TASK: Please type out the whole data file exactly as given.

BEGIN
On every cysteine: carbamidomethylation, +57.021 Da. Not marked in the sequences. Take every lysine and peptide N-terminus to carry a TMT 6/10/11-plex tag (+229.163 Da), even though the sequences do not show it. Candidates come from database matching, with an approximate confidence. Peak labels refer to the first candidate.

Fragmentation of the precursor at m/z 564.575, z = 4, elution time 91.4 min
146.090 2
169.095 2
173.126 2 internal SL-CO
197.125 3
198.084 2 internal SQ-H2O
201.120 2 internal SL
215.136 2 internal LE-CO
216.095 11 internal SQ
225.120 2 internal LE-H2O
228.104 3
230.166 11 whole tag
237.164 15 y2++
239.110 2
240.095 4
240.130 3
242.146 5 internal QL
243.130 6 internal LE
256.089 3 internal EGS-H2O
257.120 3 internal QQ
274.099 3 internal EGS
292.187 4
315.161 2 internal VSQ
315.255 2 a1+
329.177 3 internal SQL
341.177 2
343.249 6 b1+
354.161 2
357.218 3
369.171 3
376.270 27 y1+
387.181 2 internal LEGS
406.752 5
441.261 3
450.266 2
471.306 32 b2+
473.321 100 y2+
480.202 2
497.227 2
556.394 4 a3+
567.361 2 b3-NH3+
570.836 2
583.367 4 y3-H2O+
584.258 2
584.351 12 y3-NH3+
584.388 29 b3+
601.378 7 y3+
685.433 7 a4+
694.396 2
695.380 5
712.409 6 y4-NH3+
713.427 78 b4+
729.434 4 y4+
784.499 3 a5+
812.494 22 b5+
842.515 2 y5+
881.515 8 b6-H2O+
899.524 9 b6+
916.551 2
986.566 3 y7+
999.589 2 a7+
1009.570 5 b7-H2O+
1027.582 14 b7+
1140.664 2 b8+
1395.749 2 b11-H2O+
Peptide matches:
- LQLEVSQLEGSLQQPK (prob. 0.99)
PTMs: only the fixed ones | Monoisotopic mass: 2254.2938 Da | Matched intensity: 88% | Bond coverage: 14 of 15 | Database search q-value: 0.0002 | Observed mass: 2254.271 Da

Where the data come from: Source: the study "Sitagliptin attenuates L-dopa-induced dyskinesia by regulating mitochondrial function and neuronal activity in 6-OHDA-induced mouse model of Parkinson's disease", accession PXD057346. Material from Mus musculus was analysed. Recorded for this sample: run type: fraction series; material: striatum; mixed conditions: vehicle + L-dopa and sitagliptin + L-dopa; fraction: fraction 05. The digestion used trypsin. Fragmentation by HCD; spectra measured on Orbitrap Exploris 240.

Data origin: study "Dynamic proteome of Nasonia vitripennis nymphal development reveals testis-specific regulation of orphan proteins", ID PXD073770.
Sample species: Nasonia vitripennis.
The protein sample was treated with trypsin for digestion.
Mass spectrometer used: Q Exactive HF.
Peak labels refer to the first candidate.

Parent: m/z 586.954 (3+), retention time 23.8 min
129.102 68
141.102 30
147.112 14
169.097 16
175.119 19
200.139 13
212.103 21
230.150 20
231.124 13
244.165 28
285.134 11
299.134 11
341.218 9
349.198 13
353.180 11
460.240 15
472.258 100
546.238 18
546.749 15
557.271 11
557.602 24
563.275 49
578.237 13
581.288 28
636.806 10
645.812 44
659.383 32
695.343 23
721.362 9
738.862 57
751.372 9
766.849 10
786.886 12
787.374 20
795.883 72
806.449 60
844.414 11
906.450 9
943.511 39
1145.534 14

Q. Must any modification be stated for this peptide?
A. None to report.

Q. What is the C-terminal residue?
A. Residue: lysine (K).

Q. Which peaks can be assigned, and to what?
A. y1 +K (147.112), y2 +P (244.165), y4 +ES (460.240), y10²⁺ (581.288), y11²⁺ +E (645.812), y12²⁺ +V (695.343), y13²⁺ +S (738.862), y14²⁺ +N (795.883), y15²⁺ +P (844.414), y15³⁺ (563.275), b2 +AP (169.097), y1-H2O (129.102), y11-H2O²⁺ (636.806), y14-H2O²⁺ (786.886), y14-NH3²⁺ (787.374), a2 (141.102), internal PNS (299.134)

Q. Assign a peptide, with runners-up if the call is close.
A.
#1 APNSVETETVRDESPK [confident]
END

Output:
On every cysteine: carbamidomethylation, +57.021 Da. Not marked in the sequences. Take every lysine and peptide N-terminus to carry a TMT 6/10/11-plex tag (+229.163 Da), even though the sequences do not show it. Candidates come from database matching, with an approximate confidence. Peak labels refer to the first candidate.

Fragmentation of the precursor at m/z 564.575, z = 4, elution time 91.4 min
146.090 2
169.095 2
173.126 2 internal SL-CO
197.125 3
198.084 2 internal SQ-H2O
201.120 2 internal SL
215.136 2 internal LE-CO
216.095 11 internal SQ
225.120 2 internal LE-H2O
228.104 3
230.166 11 whole tag
237.164 15 y2++
239.110 2
240.095 4
240.130 3
242.146 5 internal QL
243.130 6 internal LE
256.089 3 internal EGS-H2O
257.120 3 internal QQ
274.099 3 internal EGS
292.187 4
315.161 2 internal VSQ
315.255 2 a1+
329.177 3 internal SQL
341.177 2
343.249 6 b1+
354.161 2
357.218 3
369.171 3
376.270 27 y1+
387.181 2 internal LEGS
406.752 5
441.261 3
450.266 2
471.306 32 b2+
473.321 100 y2+
480.202 2
497.227 2
556.394 4 a3+
567.361 2 b3-NH3+
570.836 2
583.367 4 y3-H2O+
584.258 2
584.351 12 y3-NH3+
584.388 29 b3+
601.378 7 y3+
685.433 7 a4+
694.396 2
695.380 5
712.409 6 y4-NH3+
713.427 78 b4+
729.434 4 y4+
784.499 3 a5+
812.494 22 b5+
842.515 2 y5+
881.515 8 b6-H2O+
899.524 9 b6+
916.551 2
986.566 3 y7+
999.589 2 a7+
1009.570 5 b7-H2O+
1027.582 14 b7+
1140.664 2 b8+
1395.749 2 b11-H2O+
Peptide matches:
- LQLEVSQLEGSLQQPK (prob. 0.99)
PTMs: only the fixed ones | Monoisotopic mass: 2254.2938 Da | Matched intensity: 88% | Bond coverage: 14 of 15 | Database search q-value: 0.0002 | Observed mass: 2254.271 Da

Where the data come from: Source: the study "Sitagliptin attenuates L-dopa-induced dyskinesia by regulating mitochondrial function and neuronal activity in 6-OHDA-induced mouse model of Parkinson's disease", accession PXD057346. Material from Mus musculus was analysed. Recorded for this sample: run type: fraction series; material: striatum; mixed conditions: vehicle + L-dopa and sitagliptin + L-dopa; fraction: fraction 05. The digestion used trypsin. Fragmentation by HCD; spectra measured on Orbitrap Exploris 240.

Data origin: study "Dynamic proteome of Nasonia vitripennis nymphal development reveals testis-specific regulation of orphan proteins", ID PXD073770.
Sample species: Nasonia vitripennis.
The protein sample was treated with trypsin for digestion.
Mass spectrometer used: Q Exactive HF.
Peak labels refer to the first candidate.

Parent: m/z 586.954 (3+), retention time 23.8 min
129.102 68
141.102 30
147.112 14
169.097 16
175.119 19
200.139 13
212.103 21
230.150 20
231.124 13
244.165 28
285.134 11
299.134 11
341.218 9
349.198 13
353.180 11
460.240 15
472.258 100
546.238 18
546.749 15
557.271 11
557.602 24
563.275 49
578.237 13
581.288 28
636.806 10
645.812 44
659.383 32
695.343 23
721.362 9
738.862 57
751.372 9
766.849 10
786.886 12
787.374 20
795.883 72
806.449 60
844.414 11
906.450 9
943.511 39
1145.534 14

Q. Must any modification be stated for this peptide?
A. None to report.

Q. What is the C-terminal residue?
A. Residue: lysine (K).

Q. Which peaks can be assigned, and to what?
A. y1 +K (147.112), y2 +P (244.165), y4 +ES (460.240), y10²⁺ (581.288), y11²⁺ +E (645.812), y12²⁺ +V (695.343), y13²⁺ +S (738.862), y14²⁺ +N (795.883), y15²⁺ +P (844.414), y15³⁺ (563.275), b2 +AP (169.097), y1-H2O (129.102), y11-H2O²⁺ (636.806), y14-H2O²⁺ (786.886), y14-NH3²⁺ (787.374), a2 (141.102), internal PNS (299.134)

Q. Assign a peptide, with runners-up if the call is close.
A.
#1 APNSVETETVRDESPK [confident]